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In Praise of Pic

by Philipp K. Janert

In praise of what? Pic? Pic? Pic, the old diagram generation "little language" and half brother of roff (or troff or groff), from the days when Unix was young? Yes, indeed, that pic.

Why, in this day of convenient WYSIWYG tools, from Xfig over the GIMP to Visio, would anybody want to make drawings using a command-language, which needs to be compiled(!) to generate a viewable diagram? Well, as it turns out, there are in fact a number of excellent reasons:

  • Pic is scriptable, making it an ideal tool when one has to draw several diagrams with minor, but precisely known differences.
  • Pic is coordinate-oriented, which is very convenient when drawing geometric bodies or similar diagrams.
  • Pic allows the scaling of diagrams to any desired size, and since it is not pixel-oriented, diagrams scaled in this way are free of the "ragged edges" typical of bit-mapped formats.
  • Pic is simple. The entire manual, including plenty of examples, fits into some two dozen pages. No need to spend time on a complicated toolset, when one only wants to generate some illustrations.
  • Pic is free, open source, quite mature, and very well documented.

My own reasons for learning about pic were a combination of several of these reasons. I wanted to generate images of several 3D bodies (cubes, cones, etc.). But I wanted to be free to change the viewing angles and orientations, without having to do a lot of manual rework. And preparing these illustrations was supposed to distract me only minimally from my main objective. So, pic served me well.

But there is yet another reason for studying pic. It is an excellent example how powerful a "little language" can be. In particular, I was impressed how pic achieves great ease of use through meaningful defaults, which often seem to anticipate the "common case" very well. It can do so, in part because its application area is intentionally quite limited: black-and-white drawings of regular shapes. Because the job it is meant to do is small, pic itself can be simple.

Introducing Pic

Pic is a little language for the specification of certain kinds of diagrams "frequently used in technical papers and textbooks" (quoted from "Making Pictures with GNU PIC" by Eric S. Raymond). It is not meant to be a general-purpose graphing language, although its scripting abilities allow application to areas not initially intended.

Here is the equivalent of "Hello, World!", using pic:

box "Hello"

and it is compiled into PostScript using the following command line (using the GNU version of all tools):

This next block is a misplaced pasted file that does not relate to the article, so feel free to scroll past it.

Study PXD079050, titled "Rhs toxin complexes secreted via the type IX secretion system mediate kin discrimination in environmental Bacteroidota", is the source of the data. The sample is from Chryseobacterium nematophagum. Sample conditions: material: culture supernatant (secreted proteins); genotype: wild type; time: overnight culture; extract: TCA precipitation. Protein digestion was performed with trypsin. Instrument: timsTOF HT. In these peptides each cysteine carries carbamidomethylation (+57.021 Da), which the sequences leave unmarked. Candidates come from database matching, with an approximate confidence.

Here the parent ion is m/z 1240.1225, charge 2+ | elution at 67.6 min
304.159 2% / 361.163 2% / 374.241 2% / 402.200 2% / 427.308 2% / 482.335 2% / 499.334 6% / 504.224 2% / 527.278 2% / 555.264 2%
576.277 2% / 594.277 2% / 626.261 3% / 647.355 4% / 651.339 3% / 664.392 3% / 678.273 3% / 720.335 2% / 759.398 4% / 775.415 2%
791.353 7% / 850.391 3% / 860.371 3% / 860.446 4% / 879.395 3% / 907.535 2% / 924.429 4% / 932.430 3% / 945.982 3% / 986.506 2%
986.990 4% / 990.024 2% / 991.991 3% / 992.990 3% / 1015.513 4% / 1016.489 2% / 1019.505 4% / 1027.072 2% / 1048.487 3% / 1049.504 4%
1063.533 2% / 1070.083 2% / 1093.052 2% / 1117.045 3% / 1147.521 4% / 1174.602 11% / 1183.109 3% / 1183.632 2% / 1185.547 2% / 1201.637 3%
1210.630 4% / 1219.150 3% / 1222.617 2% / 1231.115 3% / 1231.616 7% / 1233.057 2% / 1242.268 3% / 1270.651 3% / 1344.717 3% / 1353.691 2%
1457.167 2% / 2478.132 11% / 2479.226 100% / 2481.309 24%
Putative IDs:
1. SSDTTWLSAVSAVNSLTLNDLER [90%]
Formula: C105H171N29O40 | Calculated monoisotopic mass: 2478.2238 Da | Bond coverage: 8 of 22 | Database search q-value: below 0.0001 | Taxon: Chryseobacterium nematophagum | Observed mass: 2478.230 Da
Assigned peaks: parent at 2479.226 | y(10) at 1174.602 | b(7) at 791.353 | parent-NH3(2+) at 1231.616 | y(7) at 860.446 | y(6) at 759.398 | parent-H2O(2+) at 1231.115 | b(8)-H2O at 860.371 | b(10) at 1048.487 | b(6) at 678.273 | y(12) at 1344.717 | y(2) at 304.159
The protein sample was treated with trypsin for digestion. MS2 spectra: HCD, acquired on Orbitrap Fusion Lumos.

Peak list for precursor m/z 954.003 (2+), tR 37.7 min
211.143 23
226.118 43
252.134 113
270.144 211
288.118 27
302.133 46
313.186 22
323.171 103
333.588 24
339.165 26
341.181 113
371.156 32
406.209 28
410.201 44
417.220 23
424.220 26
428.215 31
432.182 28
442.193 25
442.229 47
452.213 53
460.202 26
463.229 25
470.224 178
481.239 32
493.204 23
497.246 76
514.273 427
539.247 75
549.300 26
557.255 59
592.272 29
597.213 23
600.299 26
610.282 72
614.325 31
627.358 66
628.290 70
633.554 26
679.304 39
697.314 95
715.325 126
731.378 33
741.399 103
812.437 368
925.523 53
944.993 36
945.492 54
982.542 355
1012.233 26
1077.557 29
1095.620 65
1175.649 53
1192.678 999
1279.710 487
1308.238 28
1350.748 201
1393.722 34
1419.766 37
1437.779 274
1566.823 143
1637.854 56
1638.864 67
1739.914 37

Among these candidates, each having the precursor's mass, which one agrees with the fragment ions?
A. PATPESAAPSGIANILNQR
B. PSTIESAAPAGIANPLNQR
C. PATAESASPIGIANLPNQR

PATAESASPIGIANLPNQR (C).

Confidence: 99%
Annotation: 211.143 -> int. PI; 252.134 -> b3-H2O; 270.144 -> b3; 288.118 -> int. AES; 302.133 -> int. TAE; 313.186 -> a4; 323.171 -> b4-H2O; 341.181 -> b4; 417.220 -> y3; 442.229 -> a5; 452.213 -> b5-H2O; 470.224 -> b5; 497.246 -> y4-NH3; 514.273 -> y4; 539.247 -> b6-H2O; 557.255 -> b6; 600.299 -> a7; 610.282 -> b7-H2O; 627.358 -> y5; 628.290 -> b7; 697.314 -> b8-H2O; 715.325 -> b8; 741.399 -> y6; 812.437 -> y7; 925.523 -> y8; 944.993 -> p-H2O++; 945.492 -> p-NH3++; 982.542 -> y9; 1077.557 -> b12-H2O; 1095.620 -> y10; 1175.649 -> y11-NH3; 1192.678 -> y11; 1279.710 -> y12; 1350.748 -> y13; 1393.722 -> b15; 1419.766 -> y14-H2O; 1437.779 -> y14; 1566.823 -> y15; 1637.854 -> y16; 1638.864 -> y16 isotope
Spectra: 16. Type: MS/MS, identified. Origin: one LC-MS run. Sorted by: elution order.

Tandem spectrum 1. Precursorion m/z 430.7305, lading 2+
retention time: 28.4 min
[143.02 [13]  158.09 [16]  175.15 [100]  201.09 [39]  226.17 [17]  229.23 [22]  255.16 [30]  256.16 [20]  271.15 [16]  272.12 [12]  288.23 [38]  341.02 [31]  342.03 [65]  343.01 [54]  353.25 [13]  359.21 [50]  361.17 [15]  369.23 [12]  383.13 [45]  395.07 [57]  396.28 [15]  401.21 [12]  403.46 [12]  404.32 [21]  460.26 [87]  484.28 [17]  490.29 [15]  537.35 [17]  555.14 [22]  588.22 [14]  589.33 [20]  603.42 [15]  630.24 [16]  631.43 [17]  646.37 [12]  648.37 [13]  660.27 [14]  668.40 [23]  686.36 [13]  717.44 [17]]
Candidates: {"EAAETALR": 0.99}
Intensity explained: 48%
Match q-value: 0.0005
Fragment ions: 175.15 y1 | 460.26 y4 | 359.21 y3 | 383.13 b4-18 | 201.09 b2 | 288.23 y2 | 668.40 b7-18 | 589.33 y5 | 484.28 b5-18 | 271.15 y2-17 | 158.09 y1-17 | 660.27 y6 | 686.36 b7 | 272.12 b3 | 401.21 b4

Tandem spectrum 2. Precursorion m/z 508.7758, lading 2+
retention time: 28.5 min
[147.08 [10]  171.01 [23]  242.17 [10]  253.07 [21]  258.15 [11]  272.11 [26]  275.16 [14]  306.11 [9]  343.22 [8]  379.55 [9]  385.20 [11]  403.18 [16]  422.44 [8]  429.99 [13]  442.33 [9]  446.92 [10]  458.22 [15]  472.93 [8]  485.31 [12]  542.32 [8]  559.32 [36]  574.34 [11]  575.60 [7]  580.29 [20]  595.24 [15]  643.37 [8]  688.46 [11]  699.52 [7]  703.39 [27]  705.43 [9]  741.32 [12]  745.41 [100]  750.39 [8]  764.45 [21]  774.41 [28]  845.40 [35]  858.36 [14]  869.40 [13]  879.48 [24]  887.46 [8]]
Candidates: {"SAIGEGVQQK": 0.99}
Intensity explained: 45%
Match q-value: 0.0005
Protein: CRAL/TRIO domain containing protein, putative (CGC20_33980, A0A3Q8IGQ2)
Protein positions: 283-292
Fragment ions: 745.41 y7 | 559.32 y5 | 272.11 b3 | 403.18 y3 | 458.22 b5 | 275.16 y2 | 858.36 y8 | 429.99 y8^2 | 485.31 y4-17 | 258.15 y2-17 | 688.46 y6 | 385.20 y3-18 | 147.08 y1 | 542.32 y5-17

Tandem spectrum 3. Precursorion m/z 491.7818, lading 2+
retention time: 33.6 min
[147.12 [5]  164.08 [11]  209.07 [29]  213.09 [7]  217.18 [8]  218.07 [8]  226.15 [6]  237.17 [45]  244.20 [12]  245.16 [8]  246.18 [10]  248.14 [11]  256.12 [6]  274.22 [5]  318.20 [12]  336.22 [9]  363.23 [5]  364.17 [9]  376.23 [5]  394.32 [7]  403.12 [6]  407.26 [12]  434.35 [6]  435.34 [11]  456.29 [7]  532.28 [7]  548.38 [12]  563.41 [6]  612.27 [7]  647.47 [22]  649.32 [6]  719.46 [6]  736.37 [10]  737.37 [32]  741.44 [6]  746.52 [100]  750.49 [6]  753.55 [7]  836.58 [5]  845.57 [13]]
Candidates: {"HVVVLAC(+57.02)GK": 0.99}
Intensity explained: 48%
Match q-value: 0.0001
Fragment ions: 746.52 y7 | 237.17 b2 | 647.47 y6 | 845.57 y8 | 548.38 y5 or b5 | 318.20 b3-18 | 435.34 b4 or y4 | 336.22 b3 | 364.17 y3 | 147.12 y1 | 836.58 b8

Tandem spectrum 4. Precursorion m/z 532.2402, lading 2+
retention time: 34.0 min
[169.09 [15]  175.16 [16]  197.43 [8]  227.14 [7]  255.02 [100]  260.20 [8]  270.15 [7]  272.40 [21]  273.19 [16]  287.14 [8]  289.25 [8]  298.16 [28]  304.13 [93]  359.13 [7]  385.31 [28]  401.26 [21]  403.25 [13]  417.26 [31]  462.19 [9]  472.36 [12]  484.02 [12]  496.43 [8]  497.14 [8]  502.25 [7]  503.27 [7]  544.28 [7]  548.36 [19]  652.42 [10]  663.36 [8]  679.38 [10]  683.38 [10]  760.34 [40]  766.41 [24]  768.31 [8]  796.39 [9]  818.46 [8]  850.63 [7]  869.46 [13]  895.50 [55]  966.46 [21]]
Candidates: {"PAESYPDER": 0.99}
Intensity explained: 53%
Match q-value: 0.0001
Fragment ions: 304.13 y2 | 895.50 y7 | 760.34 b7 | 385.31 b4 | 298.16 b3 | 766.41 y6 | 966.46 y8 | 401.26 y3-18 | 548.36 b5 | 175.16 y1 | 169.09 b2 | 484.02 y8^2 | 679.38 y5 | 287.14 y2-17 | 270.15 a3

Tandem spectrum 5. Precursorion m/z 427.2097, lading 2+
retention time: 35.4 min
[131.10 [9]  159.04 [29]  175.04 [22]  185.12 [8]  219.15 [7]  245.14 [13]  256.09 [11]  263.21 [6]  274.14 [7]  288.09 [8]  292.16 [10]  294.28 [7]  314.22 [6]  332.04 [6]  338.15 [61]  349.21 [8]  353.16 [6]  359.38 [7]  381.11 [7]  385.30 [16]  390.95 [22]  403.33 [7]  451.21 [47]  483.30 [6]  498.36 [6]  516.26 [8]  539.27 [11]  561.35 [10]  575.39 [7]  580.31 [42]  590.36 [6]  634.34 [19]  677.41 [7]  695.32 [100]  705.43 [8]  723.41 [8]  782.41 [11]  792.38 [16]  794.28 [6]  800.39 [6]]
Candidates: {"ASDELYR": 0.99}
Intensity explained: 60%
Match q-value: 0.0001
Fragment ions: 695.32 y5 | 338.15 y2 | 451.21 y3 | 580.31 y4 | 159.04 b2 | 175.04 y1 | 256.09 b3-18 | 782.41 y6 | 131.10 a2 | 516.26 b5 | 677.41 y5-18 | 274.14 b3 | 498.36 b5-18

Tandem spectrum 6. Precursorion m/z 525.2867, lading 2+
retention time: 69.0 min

pic hello.pic | groff >

Alternatively, you can call groff with the -p option, like so (see Figure 1):

groff -p hello.pic >

Figure 1. Hello

A more interesting program is this:

box "Box"
arrow "Arrow" ""
circle "Circle"
line "Line" ""
ellipse "Ellipse"

With the exception of the spline command, this picture demonstrates all graphing elements native to pic. We see two things; for one the syntax is trivially easy. The only features that aren't entirely obvious are the lines .PS and .PE. These are groff directives to start and end a picture. Also, the selection of graphics primitives is quite limited: no triangles, diamonds, or pie slices, etc. (see Figure 2).

Figure 2. All graphing elements native to pic

What struck me most about this syntax, though, was the kind of sensible defaults. The diagram "flows" in some direction, following the commands. New picture elements are joined to one another in an obvious way. (By default, the flow is left-to-right, but can be changed at any point with the up, down, left, and right directives.)


Although the choice of graphics primitives is limited, there are many ways to change the appearance of the elements.

All elements can be individually sized like so (see Figure 3):

box                 # Default size: 0.75 wide by 0.5 high
box width 0.1       # Full name of size attribute
box wid 1.5 ht 0.25 # Abbreviated attribute names are possible

Figure 3. Box sizes

All sizes are given in inches of the final (printed) diagram (!). The overall scale can be changed by including the scale statement before any drawing command, e.g., scale=2.54 will change the unit to centimeters.

Objects can be dashed, dotted, and filled. GNU pic also allows you to generate boxes with rounded corners. All these decorations can be customized, usually through a numeric argument. (In the following example, note the double arrow as well.) See Figure 4.

box rad 0.15        # Box with rounded corners
line dotted
ellipse dashed 0.2
line <->            # Double arrow
circle fill 0.4

move to last circle .n + ( 1, 0 )  # Explained in section on Coordinates below
spline right 1 then down 0.5 left 1 then right 1

move to last spline .start         # Go back to start of spline, cf. text below
line dashed right 1 then down 0.5 left 1 then right 1

Figure 4. Decorations

Splines can be used to express some "dynamic" diagrams in an easy fashion. They are specified through their vertices, as seen when comparing the spline to the control line in the picture above.


Pic makes massive use of relative coordinates. Mostly, you tell pic to go some place by telling it how to get there from some place you already know. So, pic gives you a rather expressive set of commands to describe relative positions.

The simplest is the last (or 2nd last etc.) directive, illustrated in Figure 5:


arrow from 2nd last circle to last box .nw
arrow from 2nd last circle to last box .sw

line from last box to last circle .w

Figure 5. Circle illustrating 2nd last directive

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